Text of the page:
Japan’s economy has continued its recovery in the past weeks but remains dependent on stimulus efforts to revive the local economy and its exports, which are mainly manufacturing based, an area that depends on the development of the global economy and which is showing signs of a slow-down.
While growth is one issue in the Japanese economy, the fiscal balance is another one. In comparison to other major OECD economies, Japan has so far not addressed this issue as aggressively as other economies, due certainly in part to the triple disaster of last year. In the meantime, the government has started to tackle the issue by planning to double the consumption tax; further measures are expected to follow in the future. With an ageing population, the highest debt burden of all major OECD economies and despite the needed recovery efforts after last year’s events by far, it is certainly a sensible area that needs to be sorted out as long as it possible to do so without the pressures from capital markets.
There is a plan to increase the consumption tax to 8% by 2014 and to 10% by 2015, from currently 5%. But even with the rise in consumption tax, the gross debt-to-GDP measure is forecast to stand at a stunning 292% in 2016, according to an estimate that has been undertaken by Credit Suisse.
To find new sources of revenue, therefore, should be expected to be a key issue for the future. Additional sovereign funding needs will probably hold back next year’s expansion, after this year’s focus moves away from providing support for the economic recovery. The current global slowdown and demographic developments will potentially make it challenging to find the right balance. However, it should be noted that to raise the tax in the current environment might turn out to be a risky move. In 1997, the last time the tax was increased, it led to a recession and a slump in retail sales and to a steep decline in central government tax revenues.
Another sensitive area — and consequence of last year’s events — is the shut-down of the nuclear facilities in Japan, which have provided more than a third of electricity to the country. There is currently a popular mistrust of nuclear energy and it remains to be seen how this will develop.
Only one reactor has been re-started recently, but this is considered to be an exception; no additional nuclear energy supply should be expected in the near future. Currently, the shortage of electricity is compensated via imports of fossil fuels for burning to generate electricity.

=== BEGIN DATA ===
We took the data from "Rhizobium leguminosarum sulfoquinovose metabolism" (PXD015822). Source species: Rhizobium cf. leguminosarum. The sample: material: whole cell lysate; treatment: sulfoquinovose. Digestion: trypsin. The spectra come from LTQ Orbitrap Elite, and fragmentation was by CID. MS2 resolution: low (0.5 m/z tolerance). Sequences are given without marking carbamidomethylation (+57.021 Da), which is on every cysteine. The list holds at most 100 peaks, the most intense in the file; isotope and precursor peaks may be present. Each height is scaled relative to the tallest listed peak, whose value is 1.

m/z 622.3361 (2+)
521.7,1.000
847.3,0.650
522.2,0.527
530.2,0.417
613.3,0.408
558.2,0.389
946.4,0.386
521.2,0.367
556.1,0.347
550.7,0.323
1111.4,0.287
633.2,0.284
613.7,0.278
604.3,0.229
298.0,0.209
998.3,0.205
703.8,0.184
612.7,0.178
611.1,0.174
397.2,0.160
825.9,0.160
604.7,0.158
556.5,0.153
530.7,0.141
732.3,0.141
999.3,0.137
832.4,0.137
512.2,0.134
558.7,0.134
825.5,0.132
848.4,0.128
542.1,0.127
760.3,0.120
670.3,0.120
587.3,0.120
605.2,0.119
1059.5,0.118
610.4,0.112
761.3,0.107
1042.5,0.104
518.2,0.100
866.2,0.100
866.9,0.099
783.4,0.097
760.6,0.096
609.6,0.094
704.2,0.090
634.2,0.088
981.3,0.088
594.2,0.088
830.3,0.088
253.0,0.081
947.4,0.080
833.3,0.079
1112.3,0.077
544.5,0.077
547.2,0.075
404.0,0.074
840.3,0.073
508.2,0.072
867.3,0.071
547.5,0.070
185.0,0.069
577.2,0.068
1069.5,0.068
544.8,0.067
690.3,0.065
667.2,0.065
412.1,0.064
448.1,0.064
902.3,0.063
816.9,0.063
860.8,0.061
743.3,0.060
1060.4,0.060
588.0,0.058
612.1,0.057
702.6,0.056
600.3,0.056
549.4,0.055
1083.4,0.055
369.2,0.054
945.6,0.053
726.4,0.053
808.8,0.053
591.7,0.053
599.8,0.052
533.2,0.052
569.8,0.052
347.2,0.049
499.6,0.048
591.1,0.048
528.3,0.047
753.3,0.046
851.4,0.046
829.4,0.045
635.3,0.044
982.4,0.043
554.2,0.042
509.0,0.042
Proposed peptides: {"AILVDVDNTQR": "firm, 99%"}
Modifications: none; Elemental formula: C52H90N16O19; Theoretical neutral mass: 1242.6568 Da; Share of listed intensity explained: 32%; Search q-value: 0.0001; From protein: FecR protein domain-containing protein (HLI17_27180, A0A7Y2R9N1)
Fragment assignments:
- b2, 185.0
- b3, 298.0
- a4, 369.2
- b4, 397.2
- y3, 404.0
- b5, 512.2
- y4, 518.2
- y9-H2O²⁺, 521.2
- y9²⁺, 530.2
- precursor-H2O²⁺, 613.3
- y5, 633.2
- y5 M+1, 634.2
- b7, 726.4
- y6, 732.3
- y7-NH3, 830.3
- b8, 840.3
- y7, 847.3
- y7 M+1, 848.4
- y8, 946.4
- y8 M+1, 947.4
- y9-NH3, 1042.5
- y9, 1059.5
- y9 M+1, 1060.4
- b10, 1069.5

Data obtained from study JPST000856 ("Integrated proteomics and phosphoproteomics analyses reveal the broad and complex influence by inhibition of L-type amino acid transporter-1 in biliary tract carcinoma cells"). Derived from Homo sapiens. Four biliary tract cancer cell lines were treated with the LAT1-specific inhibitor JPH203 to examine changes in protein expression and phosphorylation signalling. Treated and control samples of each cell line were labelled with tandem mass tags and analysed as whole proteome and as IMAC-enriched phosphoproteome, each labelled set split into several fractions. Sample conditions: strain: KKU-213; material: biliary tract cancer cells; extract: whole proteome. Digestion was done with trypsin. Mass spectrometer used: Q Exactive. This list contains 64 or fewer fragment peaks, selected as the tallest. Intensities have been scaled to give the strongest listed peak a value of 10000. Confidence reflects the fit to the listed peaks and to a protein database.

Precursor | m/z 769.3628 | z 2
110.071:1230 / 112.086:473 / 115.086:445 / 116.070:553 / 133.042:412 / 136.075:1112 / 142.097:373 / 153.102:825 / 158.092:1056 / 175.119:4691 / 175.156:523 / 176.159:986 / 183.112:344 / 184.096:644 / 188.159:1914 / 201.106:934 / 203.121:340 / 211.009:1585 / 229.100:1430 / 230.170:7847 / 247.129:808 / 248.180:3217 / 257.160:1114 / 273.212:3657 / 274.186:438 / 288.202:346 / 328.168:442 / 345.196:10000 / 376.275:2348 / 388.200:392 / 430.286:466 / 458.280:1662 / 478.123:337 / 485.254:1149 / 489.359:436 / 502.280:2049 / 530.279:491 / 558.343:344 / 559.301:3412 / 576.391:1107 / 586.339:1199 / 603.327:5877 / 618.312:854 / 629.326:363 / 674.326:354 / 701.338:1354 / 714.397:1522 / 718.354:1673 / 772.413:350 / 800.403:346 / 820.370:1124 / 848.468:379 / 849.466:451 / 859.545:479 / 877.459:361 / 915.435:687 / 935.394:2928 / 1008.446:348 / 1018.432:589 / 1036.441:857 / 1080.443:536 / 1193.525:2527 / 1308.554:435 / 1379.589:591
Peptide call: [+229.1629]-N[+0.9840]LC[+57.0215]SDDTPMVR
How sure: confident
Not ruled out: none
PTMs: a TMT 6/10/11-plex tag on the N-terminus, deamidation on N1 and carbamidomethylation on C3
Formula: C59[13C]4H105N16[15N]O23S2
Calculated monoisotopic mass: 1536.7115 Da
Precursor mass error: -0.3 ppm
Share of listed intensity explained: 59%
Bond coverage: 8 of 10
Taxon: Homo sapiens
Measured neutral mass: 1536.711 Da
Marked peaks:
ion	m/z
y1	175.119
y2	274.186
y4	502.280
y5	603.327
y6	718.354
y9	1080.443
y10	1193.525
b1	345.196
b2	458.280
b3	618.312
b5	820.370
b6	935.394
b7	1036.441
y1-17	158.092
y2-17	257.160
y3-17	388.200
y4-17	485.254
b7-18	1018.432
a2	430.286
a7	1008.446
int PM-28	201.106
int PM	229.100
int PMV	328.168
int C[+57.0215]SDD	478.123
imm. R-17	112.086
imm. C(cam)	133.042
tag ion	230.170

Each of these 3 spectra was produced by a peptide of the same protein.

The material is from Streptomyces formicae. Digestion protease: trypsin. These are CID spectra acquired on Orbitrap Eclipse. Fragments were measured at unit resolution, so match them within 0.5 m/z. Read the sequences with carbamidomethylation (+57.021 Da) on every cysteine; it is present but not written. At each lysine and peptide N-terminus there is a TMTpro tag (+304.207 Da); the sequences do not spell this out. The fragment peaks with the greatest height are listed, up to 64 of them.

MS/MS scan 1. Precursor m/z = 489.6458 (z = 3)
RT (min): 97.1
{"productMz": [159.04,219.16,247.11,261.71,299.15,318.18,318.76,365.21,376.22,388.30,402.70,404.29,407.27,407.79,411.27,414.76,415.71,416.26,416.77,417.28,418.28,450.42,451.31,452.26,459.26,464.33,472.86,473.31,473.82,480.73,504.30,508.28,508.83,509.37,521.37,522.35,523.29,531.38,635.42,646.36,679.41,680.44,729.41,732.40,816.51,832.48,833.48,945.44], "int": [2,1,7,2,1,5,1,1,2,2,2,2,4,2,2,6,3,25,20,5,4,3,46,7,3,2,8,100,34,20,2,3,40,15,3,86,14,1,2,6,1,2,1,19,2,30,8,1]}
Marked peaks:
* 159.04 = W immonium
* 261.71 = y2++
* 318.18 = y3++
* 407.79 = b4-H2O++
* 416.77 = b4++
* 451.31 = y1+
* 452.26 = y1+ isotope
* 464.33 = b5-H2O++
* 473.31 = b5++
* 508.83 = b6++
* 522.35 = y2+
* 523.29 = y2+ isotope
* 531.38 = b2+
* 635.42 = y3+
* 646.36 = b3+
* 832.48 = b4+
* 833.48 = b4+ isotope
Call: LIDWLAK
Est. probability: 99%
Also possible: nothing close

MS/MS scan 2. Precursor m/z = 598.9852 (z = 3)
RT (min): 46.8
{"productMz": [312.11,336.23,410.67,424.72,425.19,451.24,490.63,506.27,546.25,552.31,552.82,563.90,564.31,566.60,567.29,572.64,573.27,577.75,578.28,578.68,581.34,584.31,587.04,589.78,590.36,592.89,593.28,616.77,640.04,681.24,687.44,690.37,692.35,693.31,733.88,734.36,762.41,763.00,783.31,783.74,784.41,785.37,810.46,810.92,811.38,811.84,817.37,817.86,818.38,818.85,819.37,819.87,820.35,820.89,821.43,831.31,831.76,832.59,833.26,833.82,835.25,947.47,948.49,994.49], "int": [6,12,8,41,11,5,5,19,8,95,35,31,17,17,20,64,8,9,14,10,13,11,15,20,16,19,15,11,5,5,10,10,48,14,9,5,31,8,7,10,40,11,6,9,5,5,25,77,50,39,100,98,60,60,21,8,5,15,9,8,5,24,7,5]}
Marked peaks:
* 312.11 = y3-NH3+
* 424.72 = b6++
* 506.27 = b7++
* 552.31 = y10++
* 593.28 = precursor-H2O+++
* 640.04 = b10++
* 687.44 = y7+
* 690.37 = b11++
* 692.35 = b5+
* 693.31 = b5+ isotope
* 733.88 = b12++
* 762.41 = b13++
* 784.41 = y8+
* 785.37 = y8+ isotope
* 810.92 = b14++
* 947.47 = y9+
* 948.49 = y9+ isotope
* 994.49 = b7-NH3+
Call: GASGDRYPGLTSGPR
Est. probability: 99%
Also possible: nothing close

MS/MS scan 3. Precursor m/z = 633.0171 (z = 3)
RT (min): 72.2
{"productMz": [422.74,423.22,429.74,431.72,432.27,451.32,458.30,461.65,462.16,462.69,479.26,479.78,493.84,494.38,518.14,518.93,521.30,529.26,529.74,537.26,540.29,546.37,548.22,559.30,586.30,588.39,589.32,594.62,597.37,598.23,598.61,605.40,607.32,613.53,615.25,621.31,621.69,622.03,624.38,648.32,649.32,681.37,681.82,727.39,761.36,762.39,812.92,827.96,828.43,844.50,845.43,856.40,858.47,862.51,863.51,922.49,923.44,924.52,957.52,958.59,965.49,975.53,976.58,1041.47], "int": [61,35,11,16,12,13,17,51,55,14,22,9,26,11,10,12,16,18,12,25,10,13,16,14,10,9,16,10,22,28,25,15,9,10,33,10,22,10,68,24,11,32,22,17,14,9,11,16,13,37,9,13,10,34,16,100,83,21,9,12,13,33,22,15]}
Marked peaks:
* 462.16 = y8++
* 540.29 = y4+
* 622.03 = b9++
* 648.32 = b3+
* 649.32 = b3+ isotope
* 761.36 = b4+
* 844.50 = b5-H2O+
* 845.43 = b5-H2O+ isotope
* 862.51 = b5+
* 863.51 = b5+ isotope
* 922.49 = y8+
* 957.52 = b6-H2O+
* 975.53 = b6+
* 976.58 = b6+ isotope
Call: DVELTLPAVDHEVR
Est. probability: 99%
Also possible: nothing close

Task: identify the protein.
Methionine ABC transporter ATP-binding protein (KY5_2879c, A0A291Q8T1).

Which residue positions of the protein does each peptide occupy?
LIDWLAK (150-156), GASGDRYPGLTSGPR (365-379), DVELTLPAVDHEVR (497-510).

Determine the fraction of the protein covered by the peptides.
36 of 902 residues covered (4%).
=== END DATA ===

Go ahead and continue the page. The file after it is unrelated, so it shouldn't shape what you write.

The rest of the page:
This is not only more expensive, given that the nuclear infrastructure had been providing relatively cheap energy after the expensive installation costs had been absorbed, but it is also a burden to the economy, which has been facing a yearly trade deficit, a phenomenon not known for more than two decades. Trade surpluses had been an important source of funding for the economy and, hence, the trade deficit has become the source of its largest fiscal deficits. It is not expected that the country will return to its nuclear facilities anytime soon, which in the short-term will also have a negative impact on the economy.
The pattern of a monthly trade deficit promptly started in March of 2011, when the country was hit by the tragic events. The April 2011 gap was the highest at 697 billion yen, but the most recent May number was again at almost the same level at 657 billion yen. This comes despite a relative successful development in exports, which increased by 10.0% y-o-y in May on a non-seasonally adjusted base and by 8.0% in April.
Industrial production is also holding up well, but the momentum seems to fade with a yearly rise of 3.4% in May compared to a 12.9% rise in April. Retail trade has slowed down slightly as well, from a 5.9% y-o-y rise in April to a 3.6% increase in May. The slowing momentum becomes even more evident when reviewing the recent manufacturing order numbers which declined by 7.1% in May, after a rise of 9.2% in April. This yearly comparison translates into a monthly change of an even greater magnitude of -14.8, compared to an increase of 5.7% in April.
Interestingly, it is domestic demand that has fallen sharply by 23.0% m-o-m, compared to foreign demand, which was at around the same level in May as it was in April at 0.3%. This will need further close monitoring as the latest Tankan survey signaled improving manufacturing data. The large manufacturer business conditions diffusion index improved from -4 in the March Tankan to -1.
This is the first improvement in large manufacturer business conditions in three quarters. The outlook for large manufacturers is also for continued improvement to an index of 1; and despite some disparity between industries, manufacturing conditions are reported to be solid overall. The more positive momentum of the Tankan index is contrary to the lead indicator of the purchase manufacturing index (PMI), provided by Markit. The June composite PMI fell below 50 for the first time since November of last year to stand at 49.1. Both the manufacturing and the services sector are forecast to decline with an index level of 49.9 and 49.3, respectively.
The momentum in the 1H12 has been solid, especially when compared to the previous year. This higher than expected momentum has supported a lifting of this year’s growth forecast to 2.5% compared to last month’s forecast of 2.0%. However the slow-down in the global economy, combined with the need to tackle the fiscal situation and the expected slowdown in domestic demand, is expected to drag the expansion again to lower levels in the next year to around historical averages to stand at 1.2%.